Alonso down but not done with Indianapolis

The Indianapolis 500 is like a Beach Boys surfing song: so infectious and exuberant that you can’t help tapping along and more American than Tom Hanks eating apple pie on the 4th of July.

Like just about everything in this screwed-up year, the 2020 edition carried a misfire, running to empty grandstands in August rather than before a quarter of a million people on its usual Memorial Day slot at the end of May. But even so, it’s the Indy 500, baby! Takuma Sato still poured the traditional quart of milk over his head with abandon, as the only Japanese driver to have won the famous race added a second victory to his historic first from 2017.

Fernando Alonso rolled in a lowly and clutchless 21st, having qualified only 26th of 33. The two-time Formula 1 champion’s quest to complete motorsport’s unofficial triple crown of glory – the Monaco Grand Prix, the 24 Hours of Le Mans and the Indy 500 – remains unfulfilled. It was better than last year, when he didn’t even qualify, but it was no great surprise, given that his Arrow McLaren SP had a Chevrolet engine when a Honda was the thing to have.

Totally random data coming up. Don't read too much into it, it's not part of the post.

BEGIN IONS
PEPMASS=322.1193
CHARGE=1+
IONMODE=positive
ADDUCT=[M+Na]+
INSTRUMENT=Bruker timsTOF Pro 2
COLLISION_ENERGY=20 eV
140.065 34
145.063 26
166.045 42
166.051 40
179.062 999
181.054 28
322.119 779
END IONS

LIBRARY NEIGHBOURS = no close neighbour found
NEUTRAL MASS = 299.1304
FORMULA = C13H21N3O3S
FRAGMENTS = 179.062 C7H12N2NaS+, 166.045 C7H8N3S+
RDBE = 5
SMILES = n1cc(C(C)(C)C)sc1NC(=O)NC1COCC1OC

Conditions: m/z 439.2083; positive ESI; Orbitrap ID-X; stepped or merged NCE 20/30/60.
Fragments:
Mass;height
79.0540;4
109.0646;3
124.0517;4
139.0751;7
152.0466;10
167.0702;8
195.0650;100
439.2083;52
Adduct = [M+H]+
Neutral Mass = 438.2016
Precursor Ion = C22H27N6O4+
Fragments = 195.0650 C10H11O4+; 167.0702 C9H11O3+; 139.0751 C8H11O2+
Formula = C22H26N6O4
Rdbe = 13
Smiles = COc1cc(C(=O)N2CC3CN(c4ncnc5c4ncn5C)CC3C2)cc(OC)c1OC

That’s what powered him on his unforgettable debut in 2017, when he was among the leading pack in the closing stages only for it to blow. Since then, Honda has vetoed Alonso due to the uncharitable things he had to say about its hybrid engines when they were powering his uncompetitive F1 McLarens a few years ago. It’s another bridge burned in a career that has been great but could have been much more so.

Old-school star power

Alonso will return to F1 in 2021 – in the year that he turns 40 – for a third spell with Renault. This was the best seat that he could land when Mercedes, Red Bull and Ferrari (for whom he drove between 2010 and 2014) remained resolute in keeping the door shut to him. How he fares will likely revolve around what Renault can give him, rather than his age, but we will see.

What he will certainly bring is that old star power, the kind that has made him loved at Indy. Alonso is old-school in that respect, as is his attitude to racing. Frozen out of competitive F1 drives with no one to blame but himself, he has chosen a refreshing path to light up the World Endurance Championship and Le Mans (which he has won twice), the Daytona 24 Hours (conquered in 2019) and even the Dakar Rally this year, on which he belied his lack of off-road experience to earn respect, if not stage wins.

Will he return to Indy for another crack at the quest? Not in the next two years, if all goes to plan at Renault. But AJ Foyt and Mario Andretti raced at the 500 well into their 50s, and while modern aerodynamics make racing more demanding now than it used to be, Alonso is made from the same stuff. He will go back. One day.

Damien Smith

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